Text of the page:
I’ve been spending a great deal of time during this whole global pandemic thing creating my Paranormal Bucket List. You know, a list of all the places I want to visit and things I want to do once that New Normal I’ve been hearing so much about finally makes its way to Ohio. And one of the things that has made its way to the top of my list is to be able to study an honest-to-goodness haunted object.
From my perspective, while haunted objects were always sort of a “thing,” they didn’t become all that popular until about 10 years ago. And now, they are supposedly everywhere. Heck, there are even “haunted museums” that claim to hold dozens, if not hundreds, of objects that walk, talk, and generally wreak havoc. It’s nearly impossible to turn on any paranormal show on the Travel Channel or Destination America and not find at least one reference to a haunted object.
And truth be told, I’ve acquired more than a few haunted objects over the years. I’ve studied them, too. But there was not a single instance where any of those objects did…anything. And some of them have been in my collection for over 20 years. Now, that’s not to say these objects aren’t haunted.
Maybe the ghosts just didn’t like me enough to want to hang around the objects once they came home with me. And they have provided me with incredible insights, such as everyone who gave me a haunted object claimed the ghostly activity stopped once the object left their residence. So there’s something to be said for the possible psychological aspects of removing an object that is perceived to be haunted from someone’s home (and life). But where is the research regarding haunted objects themselves?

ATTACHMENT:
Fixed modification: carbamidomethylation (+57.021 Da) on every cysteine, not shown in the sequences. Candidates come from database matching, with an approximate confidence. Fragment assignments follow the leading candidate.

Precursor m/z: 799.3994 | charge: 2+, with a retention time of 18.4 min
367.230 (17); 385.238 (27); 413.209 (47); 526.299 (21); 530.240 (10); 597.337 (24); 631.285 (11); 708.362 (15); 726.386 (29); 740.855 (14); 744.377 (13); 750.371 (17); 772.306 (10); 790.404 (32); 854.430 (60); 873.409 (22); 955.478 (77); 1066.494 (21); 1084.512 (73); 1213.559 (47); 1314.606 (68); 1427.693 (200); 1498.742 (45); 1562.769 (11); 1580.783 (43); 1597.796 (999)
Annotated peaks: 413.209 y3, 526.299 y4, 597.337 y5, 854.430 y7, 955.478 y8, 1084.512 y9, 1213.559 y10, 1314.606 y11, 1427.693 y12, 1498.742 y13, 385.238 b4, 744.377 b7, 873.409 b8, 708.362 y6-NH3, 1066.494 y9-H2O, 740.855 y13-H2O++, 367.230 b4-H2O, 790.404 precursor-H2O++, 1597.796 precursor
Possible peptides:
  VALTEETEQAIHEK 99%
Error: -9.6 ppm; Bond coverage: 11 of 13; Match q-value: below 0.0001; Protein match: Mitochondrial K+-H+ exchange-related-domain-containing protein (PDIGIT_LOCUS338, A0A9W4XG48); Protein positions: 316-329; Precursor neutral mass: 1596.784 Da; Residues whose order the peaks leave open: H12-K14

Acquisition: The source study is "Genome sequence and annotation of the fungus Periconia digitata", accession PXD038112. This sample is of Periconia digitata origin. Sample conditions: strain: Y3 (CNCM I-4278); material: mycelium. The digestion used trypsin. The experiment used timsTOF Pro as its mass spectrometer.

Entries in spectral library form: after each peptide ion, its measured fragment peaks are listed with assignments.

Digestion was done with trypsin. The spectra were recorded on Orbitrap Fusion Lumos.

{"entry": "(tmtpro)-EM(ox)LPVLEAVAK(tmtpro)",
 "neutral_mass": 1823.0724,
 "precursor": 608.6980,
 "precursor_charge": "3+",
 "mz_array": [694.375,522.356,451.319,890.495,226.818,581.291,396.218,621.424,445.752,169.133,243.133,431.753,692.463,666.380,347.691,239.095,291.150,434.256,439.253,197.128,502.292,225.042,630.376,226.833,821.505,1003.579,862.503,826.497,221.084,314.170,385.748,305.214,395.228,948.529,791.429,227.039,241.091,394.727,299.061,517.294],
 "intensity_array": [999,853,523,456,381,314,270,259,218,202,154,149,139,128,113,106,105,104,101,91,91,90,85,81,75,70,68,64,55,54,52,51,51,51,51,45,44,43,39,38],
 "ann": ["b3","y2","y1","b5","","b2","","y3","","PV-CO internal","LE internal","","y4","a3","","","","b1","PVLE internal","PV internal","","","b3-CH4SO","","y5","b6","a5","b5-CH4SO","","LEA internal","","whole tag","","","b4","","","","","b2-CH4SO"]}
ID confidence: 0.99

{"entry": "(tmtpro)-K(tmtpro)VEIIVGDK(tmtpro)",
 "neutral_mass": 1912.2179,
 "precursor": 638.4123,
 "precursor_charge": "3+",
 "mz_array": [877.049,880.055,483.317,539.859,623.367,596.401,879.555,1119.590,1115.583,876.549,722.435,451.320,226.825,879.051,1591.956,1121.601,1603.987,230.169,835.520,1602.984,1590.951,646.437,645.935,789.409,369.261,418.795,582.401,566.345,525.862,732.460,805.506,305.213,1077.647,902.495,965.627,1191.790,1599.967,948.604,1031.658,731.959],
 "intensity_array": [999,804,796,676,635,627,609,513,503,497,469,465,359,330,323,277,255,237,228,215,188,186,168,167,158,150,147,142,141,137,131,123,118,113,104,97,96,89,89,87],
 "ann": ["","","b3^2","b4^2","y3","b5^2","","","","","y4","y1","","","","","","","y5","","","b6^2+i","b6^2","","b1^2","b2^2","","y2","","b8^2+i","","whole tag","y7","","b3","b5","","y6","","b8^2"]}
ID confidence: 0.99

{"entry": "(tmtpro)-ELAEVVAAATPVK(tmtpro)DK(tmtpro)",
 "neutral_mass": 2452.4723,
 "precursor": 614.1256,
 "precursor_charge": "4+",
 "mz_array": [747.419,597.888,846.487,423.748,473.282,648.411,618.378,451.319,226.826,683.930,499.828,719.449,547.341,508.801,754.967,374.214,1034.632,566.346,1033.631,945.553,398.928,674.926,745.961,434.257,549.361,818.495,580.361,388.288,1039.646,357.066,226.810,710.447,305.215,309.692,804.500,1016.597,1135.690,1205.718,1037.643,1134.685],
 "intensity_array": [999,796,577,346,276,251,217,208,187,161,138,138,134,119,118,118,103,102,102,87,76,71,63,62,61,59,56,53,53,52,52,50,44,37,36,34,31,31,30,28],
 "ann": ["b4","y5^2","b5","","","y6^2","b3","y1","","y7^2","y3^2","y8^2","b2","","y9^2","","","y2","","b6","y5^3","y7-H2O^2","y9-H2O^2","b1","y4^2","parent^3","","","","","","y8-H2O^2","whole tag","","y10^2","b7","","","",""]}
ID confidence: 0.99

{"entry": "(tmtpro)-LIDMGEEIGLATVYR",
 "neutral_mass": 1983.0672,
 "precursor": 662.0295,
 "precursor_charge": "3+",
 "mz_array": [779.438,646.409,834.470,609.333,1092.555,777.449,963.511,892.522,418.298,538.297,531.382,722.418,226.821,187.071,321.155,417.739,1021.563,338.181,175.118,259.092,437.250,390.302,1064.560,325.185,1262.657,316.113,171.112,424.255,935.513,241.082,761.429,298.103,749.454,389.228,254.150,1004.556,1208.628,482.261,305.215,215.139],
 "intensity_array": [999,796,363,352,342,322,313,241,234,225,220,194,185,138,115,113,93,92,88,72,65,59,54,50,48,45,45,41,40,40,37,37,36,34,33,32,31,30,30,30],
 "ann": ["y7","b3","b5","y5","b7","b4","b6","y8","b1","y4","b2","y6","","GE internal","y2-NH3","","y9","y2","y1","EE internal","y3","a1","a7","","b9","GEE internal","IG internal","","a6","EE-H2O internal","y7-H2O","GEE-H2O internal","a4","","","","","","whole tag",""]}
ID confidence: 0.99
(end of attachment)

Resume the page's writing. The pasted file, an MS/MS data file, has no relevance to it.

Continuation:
You would think that with so many of them floating around (sorry, couldn’t resist) out there, there would be plenty of research. Nope. In fact, there is very little, which, for me, raises serious doubts to the validity of the stories surrounding these objects. True, you can find all sorts of videos where an object appears to move on its own (and some websites even allow visitors to watch live video feeds of haunted objects), but why isn’t anyone digging deeper? Why does it appear that no one is attempting to collect empirical data on these objects? Not even a simple “this is the date and time when the object moved”? I would hazard a guess that it’s because, despite what these ghost shows want you to believe, ghosts and haunted objects do not perform on command. So if you’re going to be waiting for a haunted object to do anything, chances are there’s going to be a lot of down time. But I’m willing to put in the time if anyone out there is willing to help: I want to borrow your haunted item.
What I am looking for is a bona fide haunted object. I will borrow it for as long as you are comfortable with me having it—and I will sign paperwork saying I will return it undamaged to you at the appointed time.
Once I get it home, I will put it under 24/7 observation using IR cameras, multiple audio devices, motion-triggered still cameras, and a variety of handheld devices. I will NOT take samples from the item or in any way change its shape or form.
You will also receive any and all evidence I manage to obtain. And if nothing happens, no worries. As I said, just because nothing ghostly happens in my house, that doesn’t mean it’s not haunted.
Finally, all of this will be conducted with the highest regard to confidentiality. So no one will even know of our little experiment unless you decide to tell people.
Interested? Then drop me a line at firstname.lastname@example.org with the subject line “Haunted Object” and I’ll get the ball rolling on this end.